'Personas' by BK Lim - 3 Men and some tears

Sunny Pang talks about his child and marriage with his girlfriend Michelle through drawing a parallel with a role he played in a sgement ‘Lucky Seven’ in which he was in a relationship with a girl called Michelle as well. He sniffles every few sentences and looks on the brink of tearing but restrains himself and delivers an all-too-familiar broken-voiced monologue in sentences strategically truncated for dramatic effect.

Yet something was withholding me from succumbing myself to emotionality of it. Something about the pretext of the film and how the characters (who are actors) were made to be in a situation of confession.

Personas, a feature-length film by BK Lim boldly stretches the conventional limits of the ‘interview’ and bases an entire film on that. Essentially, it is getting 3 men to ‘bare it all’ for the camera, not physically but emotionally and spiritually. What seems to justify the idea of hearing 3 men pour out them souls randomly is the fact that they are all actors – people used to emotional demonstration for the camera.

The movie nicely covers 3 bands of life experiences. An earthly-looking Jerry Hoh in his 40s, an intense-looking Sunny Pang in his 30s and a restless-looking Nicholas Bloodworth in his 20s, still with a fluttering spirit and a rebellious streak. By putting across the film in monochrome black and white, we are made to focus on their voices and the nuances in their delivery (though some were not that nuanced). Not to forget their individual stories as well.

Jerry Hoh’ chapter speaks of a stern generation of parents who ruled their children with draconian showings. In him is a voice of calm, mature reflection masking what are colourful, dramatic episodes with his ‘brutal’ mother.  Sunny Pang’s chapter is pregnant with emotional extremes and life and death issues. Between a suicide and a new-born baby, the overhanging sense of guilt and remorse makes it hard to differentiate between the two epsiodes. Nicholas Bloodworth’s anecdotes speak of growing pains and his struggles as a young actor. While his rebellious, Gen-Y ways alienate the mature audience sitting in the theatre, his account is at least reasonably honest.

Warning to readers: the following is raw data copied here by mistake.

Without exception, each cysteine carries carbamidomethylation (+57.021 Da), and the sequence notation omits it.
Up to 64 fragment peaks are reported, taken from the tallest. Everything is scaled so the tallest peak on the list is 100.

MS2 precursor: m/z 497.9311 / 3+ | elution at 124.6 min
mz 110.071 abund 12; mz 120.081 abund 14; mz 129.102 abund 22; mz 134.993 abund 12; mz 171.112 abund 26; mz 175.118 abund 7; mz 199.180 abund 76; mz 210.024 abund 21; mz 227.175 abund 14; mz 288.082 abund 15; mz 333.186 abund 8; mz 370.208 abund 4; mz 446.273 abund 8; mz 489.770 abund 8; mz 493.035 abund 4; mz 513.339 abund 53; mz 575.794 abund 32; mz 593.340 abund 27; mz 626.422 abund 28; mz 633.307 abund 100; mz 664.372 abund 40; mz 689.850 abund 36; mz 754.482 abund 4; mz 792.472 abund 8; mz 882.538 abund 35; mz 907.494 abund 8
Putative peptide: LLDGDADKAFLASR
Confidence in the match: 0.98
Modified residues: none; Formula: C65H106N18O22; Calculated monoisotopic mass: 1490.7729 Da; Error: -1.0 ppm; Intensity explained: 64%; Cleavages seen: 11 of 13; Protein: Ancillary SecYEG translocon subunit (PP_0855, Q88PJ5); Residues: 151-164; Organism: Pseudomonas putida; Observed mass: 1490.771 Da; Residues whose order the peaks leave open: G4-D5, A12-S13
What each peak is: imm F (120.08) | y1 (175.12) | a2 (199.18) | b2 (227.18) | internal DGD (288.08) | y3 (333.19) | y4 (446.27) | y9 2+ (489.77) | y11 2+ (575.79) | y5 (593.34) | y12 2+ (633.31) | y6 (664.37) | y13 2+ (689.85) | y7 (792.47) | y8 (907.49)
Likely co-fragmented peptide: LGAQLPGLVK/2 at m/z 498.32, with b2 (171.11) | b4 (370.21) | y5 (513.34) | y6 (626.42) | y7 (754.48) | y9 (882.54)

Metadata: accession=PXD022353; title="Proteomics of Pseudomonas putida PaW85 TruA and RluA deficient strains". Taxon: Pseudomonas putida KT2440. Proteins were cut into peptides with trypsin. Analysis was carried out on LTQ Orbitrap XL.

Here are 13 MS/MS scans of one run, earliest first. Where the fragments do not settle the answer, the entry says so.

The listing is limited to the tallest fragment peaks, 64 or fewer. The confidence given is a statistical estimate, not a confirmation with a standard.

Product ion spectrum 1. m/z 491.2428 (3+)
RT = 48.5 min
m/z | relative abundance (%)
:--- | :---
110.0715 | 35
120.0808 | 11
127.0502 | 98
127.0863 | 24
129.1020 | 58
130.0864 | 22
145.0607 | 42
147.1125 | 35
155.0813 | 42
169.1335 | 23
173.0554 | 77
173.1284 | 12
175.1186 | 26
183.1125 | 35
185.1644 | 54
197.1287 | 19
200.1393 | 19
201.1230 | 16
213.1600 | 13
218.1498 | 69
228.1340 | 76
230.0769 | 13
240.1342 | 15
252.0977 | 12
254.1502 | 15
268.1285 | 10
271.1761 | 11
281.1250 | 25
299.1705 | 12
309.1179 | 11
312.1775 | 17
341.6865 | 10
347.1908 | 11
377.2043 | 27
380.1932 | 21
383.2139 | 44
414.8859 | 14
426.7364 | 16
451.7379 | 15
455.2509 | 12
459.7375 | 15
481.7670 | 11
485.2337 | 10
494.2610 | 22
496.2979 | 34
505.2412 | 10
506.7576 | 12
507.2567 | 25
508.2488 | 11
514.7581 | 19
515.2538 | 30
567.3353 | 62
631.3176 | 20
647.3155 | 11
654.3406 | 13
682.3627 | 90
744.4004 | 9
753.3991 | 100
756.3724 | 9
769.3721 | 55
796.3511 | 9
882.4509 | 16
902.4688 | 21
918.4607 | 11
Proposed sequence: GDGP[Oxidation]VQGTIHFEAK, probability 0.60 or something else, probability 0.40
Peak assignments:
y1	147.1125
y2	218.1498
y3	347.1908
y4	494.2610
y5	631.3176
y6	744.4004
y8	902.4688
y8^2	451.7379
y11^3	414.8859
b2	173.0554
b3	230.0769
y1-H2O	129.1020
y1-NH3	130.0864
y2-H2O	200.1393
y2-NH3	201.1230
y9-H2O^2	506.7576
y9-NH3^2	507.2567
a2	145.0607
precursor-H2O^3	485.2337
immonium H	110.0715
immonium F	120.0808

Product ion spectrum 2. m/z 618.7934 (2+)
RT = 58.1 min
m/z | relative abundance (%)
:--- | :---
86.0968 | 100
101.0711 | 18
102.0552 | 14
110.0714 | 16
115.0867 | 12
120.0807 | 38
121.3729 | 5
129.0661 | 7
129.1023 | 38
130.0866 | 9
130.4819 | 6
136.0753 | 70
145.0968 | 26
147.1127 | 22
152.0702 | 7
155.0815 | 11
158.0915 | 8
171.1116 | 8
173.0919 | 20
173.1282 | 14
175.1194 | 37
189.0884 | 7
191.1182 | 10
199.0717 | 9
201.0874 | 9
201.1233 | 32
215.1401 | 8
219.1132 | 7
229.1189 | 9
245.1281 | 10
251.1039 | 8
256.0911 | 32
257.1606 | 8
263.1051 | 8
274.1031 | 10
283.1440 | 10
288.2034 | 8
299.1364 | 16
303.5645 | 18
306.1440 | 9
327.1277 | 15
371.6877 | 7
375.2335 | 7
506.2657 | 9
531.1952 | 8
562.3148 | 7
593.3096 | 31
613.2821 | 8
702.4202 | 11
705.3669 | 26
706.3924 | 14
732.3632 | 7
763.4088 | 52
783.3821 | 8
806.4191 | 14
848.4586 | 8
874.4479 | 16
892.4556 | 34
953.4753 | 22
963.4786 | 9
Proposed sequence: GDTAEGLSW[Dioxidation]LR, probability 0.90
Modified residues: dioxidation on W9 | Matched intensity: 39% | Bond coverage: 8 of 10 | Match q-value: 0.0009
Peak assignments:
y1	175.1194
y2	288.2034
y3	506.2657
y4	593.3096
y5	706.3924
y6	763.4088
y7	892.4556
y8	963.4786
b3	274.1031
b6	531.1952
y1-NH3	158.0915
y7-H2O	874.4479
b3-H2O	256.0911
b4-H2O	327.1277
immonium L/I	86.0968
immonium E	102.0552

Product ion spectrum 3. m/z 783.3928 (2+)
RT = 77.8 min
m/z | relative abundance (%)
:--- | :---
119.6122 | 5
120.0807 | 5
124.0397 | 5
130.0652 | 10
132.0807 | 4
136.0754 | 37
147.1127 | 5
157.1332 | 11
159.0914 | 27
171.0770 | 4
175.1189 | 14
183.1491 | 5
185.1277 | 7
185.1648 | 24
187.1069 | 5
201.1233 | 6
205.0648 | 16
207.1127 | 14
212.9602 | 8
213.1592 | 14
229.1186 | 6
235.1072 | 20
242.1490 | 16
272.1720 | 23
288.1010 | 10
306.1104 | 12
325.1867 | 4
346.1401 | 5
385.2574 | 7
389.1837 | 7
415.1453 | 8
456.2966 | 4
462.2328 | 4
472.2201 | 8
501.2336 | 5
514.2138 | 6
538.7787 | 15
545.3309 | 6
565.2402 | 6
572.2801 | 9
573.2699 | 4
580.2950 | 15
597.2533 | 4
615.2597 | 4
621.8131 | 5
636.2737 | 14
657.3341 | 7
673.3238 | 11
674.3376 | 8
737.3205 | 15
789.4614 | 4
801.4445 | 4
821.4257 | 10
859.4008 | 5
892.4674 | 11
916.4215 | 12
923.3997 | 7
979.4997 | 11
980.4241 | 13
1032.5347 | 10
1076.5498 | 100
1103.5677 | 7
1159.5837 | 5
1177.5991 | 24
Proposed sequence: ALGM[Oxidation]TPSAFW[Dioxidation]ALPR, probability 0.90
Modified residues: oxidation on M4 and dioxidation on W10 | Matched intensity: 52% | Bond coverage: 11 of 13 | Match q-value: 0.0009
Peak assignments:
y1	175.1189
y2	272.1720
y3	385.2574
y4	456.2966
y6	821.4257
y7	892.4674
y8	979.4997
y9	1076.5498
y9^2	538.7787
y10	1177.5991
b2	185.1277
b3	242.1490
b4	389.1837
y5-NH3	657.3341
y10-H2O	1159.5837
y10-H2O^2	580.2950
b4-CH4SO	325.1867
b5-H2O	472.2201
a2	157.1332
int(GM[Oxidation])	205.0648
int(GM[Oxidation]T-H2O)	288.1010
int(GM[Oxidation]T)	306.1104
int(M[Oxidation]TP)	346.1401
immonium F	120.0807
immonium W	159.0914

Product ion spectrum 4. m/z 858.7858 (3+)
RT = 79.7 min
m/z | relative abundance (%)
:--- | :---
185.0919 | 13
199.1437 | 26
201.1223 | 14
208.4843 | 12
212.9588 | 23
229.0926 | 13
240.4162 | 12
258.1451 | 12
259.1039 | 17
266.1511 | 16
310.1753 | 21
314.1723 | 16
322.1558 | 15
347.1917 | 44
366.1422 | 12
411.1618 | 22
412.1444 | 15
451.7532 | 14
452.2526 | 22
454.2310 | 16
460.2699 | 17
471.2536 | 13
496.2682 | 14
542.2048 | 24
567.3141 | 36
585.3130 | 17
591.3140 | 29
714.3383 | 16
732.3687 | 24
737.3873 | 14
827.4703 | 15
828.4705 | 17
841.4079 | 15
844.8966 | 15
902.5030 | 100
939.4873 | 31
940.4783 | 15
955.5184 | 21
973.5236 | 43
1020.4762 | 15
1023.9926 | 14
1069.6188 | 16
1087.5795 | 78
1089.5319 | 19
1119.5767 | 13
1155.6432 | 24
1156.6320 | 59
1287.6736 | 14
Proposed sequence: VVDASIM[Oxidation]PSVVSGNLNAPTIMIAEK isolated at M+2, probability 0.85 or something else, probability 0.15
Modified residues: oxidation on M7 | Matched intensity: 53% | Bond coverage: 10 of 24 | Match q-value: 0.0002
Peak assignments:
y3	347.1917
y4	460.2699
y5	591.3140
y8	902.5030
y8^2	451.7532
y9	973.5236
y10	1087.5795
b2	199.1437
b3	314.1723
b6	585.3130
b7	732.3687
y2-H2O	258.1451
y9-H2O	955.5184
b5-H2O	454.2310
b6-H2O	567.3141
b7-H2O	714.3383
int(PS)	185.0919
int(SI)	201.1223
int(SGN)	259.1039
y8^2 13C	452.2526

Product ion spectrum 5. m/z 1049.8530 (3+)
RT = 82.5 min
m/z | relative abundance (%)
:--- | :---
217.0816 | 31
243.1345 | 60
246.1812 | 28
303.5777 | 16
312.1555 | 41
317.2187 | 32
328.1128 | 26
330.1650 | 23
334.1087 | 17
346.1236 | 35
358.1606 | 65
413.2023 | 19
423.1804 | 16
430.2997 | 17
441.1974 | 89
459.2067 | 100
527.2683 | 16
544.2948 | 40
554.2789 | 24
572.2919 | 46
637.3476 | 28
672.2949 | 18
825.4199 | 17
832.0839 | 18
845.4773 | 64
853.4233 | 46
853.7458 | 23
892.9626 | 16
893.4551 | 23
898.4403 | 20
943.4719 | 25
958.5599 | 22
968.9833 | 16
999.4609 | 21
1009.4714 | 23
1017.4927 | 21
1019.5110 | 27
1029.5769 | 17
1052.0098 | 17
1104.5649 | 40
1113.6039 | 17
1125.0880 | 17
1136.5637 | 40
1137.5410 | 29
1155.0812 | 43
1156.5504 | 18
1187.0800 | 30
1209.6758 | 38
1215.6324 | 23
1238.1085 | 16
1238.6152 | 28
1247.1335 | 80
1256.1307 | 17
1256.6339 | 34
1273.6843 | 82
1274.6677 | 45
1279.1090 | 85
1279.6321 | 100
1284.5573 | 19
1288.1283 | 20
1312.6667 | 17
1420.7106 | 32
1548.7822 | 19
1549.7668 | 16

The composite of these stories make an interesting mosaic of life in its various temperaments, making us sail along with the ups and the downs of the stories. However, for making the audience sit through 80 minutes of raw general life accounts, a film like this needed more than the premise of experimentation to be substantial. Indeed, Personas had an interesting premise to run an experiment like this – to explore the fine line between acting and an honest display with people who act for a living. It would have been interesting to watch and critically find the line that divides when the actor is hamming it up for the camera and when the actor is simply being himself. However, the film tended to settle down too easily onto the good end of honesty spectrum and it resembled a collage of video interviews from a self-help group.

So begs the question: how far should the director manipulate an experiment like this to bring about a more substantial outcome? It is difficult to answer this. A more heavy-handed approach may have produced something more pointed but one-dimensional. A light-handed approach in this case produced something a little scattered.  It sometimes feel like this film is just a homage to the three actors who work so hard for the Singapore screens.

While I can say I liked the accounts of Jerry Hoh and Nicholas Bloodworth more, they were as good as they got. Sunny Pang’s dramatic excesses however provided a more interesting point of contention. While the perfectly-timed nose sniffles and facial twitching was annoying, he does bring to attention what could be the overriding purpose of the film, to make an actor do sometimes the hardest thing, not act.

BK Lim, the director, with the actors after the screening of 'Personas'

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